Stories on a String

Rachel Warr and Rachel Hayter
Dotted Line Theatre and Polyglot Arts
Little Angel Theatre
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This is the story of a Brazilian little girl called Jacina. She lives in the big city of Sao Paulo where she is a very modern young lady who is always on her phone and following Facebook, but, when her grandmother sends her off into the Amazonian rainforest to bring back a traditional medicine she needs, she finds life very different away from the concrete and her high-rise home.

It is frightening in the forest, especially when her phone finds no signal, but she goes on searching for the tree that will provide granny’s medicine, a tree that has twisted bark, spiny leaves and lots of bright blue berries. On the way, she encounters the freshwater dolphin O Boto and the spirits of the forest: prankster one-legged Saci Pereré, the forest’s strange guardian Curupira and Matinta Pereira, a woman in the daytime who turns into a bird when it’s night.

The show takes its style and its title from the Brazilian Literatura de Cordel, a way of publishing popular poetry that is recited to music poetry in illustrated booklets that hang on a string. The set starts off as a typical stall from a Brazilian street hung with such booklets that transform to become the story’s various locations. Jacina is a doll-like puppet, her size changing to match the scale of the location and characters and action brought to live both with three-dimensional puppets and two-dimensional drawings that reflect the style of the Cordel.

A concertina of paper opens up to become a high-rise home or the twisted-bark tree, a drawing on card speeds across as a taxi, an ambulance, a plane crossing the sky or the lorry of illegal loggers doing damage to the rainforest, or the paper unfolds to be a whole traffic jam. Jacina’s parents are drawn with fingers pointing down at her, the dolphin that repeatedly leaps out of the water is on card, people Jacina encounters also drawings.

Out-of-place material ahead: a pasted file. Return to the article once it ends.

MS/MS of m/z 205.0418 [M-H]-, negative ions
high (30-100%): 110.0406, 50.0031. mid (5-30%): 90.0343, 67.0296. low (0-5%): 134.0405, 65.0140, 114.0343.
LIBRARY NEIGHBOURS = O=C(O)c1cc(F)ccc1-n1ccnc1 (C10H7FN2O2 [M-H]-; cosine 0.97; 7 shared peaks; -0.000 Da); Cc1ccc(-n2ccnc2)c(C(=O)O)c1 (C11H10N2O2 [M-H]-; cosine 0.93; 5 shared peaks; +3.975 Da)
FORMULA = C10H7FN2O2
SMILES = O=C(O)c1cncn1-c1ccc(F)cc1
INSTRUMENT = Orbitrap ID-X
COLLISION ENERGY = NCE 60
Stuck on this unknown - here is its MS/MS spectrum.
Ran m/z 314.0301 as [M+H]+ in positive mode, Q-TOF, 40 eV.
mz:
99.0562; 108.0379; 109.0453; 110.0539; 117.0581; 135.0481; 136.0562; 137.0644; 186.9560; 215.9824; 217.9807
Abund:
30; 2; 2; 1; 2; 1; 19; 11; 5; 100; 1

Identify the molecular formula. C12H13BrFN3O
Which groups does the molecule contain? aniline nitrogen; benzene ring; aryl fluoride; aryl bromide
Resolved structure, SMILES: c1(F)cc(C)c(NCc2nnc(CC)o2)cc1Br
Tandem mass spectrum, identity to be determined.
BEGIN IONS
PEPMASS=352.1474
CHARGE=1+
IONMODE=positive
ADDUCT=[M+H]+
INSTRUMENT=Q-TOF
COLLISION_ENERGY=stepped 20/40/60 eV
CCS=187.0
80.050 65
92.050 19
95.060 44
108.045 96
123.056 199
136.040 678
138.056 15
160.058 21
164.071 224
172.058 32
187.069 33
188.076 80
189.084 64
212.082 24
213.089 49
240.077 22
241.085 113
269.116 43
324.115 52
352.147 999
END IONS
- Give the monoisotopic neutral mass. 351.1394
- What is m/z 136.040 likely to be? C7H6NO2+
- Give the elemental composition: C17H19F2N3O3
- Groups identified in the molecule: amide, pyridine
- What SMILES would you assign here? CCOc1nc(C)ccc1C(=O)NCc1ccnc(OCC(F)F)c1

This simplest of styles, giving life by lifting each image, as it were, from the book page, is combined with more conventional puppetry and finds easy acceptance from its young audience, though some images seem more effective than others and, from the back of the theatre, are sometimes too small to distinguish detail.

From the start, Stories on a String encourages audience participation; they help make the sounds that are part of the action and later, as Jacina discovers how life is lived in the traditional village granny came from, join in the song from the rainforest that the villagers teach her.

Song is an essential part of this piece and music composed by Rachel Hayter that is inspired by traditional music. It is played and sung by Camilo Menjur (on guitar) and the composer who also narrates much of the story with puppeteers Ajjaz Awad and Jum Faruq adding their voices. Sometimes, those voices need a little more clarity and projection to reach to the back of the theatre and the beautifully managed transitions between scenes take a fraction too long—but they still held the young audience’s attention.

This simple, child-centred story, taking its audience from the busy city into the Amazonian jungle, isn’t preachy but it is a reminder that there is a real world beyond tablet, phone and Facebook if you open your eyes and explore it. It shows respect for the older cultures we come from, for the natural ecology. Jacina doesn’t succeed in her quest for the medicine that granny needs—illegal loggers have chopped that special tree down, it doesn’t exist now—but she comes back to the city with new knowledge, fresh experience and the audience shares that.

Tour dates for Stories on a String will include: 28 July Brentwood Theatre; 13 October Central Studio, Queen Mary’s College, Basingstoke; 20 October The Albany, Deptford; 25 October Louth Riverhead Theatre; 27 October 27th 2018 Norwich Puppet Theatre; 31 October Merlin Theatre, Frome; 10 November Arena Theatre, Wolverhampton; 17 November Hawth Theatre, Crawley—and more to be announced.

Howard Loxton